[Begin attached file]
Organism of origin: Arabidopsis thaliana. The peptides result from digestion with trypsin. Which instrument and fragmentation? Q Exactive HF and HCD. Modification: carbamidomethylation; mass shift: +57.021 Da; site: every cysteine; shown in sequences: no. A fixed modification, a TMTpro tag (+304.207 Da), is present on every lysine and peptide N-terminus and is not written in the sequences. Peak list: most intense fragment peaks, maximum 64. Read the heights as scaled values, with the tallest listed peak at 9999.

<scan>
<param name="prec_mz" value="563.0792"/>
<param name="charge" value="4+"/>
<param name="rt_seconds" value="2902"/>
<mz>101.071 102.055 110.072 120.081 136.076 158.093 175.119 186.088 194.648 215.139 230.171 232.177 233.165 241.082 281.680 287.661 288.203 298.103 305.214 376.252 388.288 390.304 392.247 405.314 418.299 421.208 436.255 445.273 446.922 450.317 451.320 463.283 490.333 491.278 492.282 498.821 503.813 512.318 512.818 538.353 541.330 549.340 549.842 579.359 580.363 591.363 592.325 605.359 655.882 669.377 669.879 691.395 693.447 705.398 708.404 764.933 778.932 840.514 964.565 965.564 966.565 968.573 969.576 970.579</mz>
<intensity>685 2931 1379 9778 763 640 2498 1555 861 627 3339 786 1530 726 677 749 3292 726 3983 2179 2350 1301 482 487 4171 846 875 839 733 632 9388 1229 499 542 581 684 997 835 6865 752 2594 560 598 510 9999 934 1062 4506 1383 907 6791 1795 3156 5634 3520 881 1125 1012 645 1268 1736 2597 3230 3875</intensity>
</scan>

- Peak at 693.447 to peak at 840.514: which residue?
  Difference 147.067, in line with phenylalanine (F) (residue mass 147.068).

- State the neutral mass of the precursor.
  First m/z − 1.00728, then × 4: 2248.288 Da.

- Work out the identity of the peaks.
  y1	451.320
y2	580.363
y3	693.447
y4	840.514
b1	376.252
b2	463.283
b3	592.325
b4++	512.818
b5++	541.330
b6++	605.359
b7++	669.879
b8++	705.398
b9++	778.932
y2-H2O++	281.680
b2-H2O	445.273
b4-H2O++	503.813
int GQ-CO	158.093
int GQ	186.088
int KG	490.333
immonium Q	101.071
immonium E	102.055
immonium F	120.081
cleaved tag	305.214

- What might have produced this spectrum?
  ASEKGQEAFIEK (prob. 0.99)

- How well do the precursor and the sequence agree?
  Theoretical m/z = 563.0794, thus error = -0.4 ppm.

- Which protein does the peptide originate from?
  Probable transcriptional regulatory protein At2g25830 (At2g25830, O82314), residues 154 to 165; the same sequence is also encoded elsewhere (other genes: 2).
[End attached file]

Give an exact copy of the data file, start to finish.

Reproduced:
Organism of origin: Arabidopsis thaliana. The peptides result from digestion with trypsin. Which instrument and fragmentation? Q Exactive HF and HCD. Modification: carbamidomethylation; mass shift: +57.021 Da; site: every cysteine; shown in sequences: no. A fixed modification, a TMTpro tag (+304.207 Da), is present on every lysine and peptide N-terminus and is not written in the sequences. Peak list: most intense fragment peaks, maximum 64. Read the heights as scaled values, with the tallest listed peak at 9999.

<scan>
<param name="prec_mz" value="563.0792"/>
<param name="charge" value="4+"/>
<param name="rt_seconds" value="2902"/>
<mz>101.071 102.055 110.072 120.081 136.076 158.093 175.119 186.088 194.648 215.139 230.171 232.177 233.165 241.082 281.680 287.661 288.203 298.103 305.214 376.252 388.288 390.304 392.247 405.314 418.299 421.208 436.255 445.273 446.922 450.317 451.320 463.283 490.333 491.278 492.282 498.821 503.813 512.318 512.818 538.353 541.330 549.340 549.842 579.359 580.363 591.363 592.325 605.359 655.882 669.377 669.879 691.395 693.447 705.398 708.404 764.933 778.932 840.514 964.565 965.564 966.565 968.573 969.576 970.579</mz>
<intensity>685 2931 1379 9778 763 640 2498 1555 861 627 3339 786 1530 726 677 749 3292 726 3983 2179 2350 1301 482 487 4171 846 875 839 733 632 9388 1229 499 542 581 684 997 835 6865 752 2594 560 598 510 9999 934 1062 4506 1383 907 6791 1795 3156 5634 3520 881 1125 1012 645 1268 1736 2597 3230 3875</intensity>
</scan>

- Peak at 693.447 to peak at 840.514: which residue?
  Difference 147.067, in line with phenylalanine (F) (residue mass 147.068).

- State the neutral mass of the precursor.
  First m/z − 1.00728, then × 4: 2248.288 Da.

- Work out the identity of the peaks.
  y1	451.320
y2	580.363
y3	693.447
y4	840.514
b1	376.252
b2	463.283
b3	592.325
b4++	512.818
b5++	541.330
b6++	605.359
b7++	669.879
b8++	705.398
b9++	778.932
y2-H2O++	281.680
b2-H2O	445.273
b4-H2O++	503.813
int GQ-CO	158.093
int GQ	186.088
int KG	490.333
immonium Q	101.071
immonium E	102.055
immonium F	120.081
cleaved tag	305.214

- What might have produced this spectrum?
  ASEKGQEAFIEK (prob. 0.99)

- How well do the precursor and the sequence agree?
  Theoretical m/z = 563.0794, thus error = -0.4 ppm.

- Which protein does the peptide originate from?
  Probable transcriptional regulatory protein At2g25830 (At2g25830, O82314), residues 154 to 165; the same sequence is also encoded elsewhere (other genes: 2).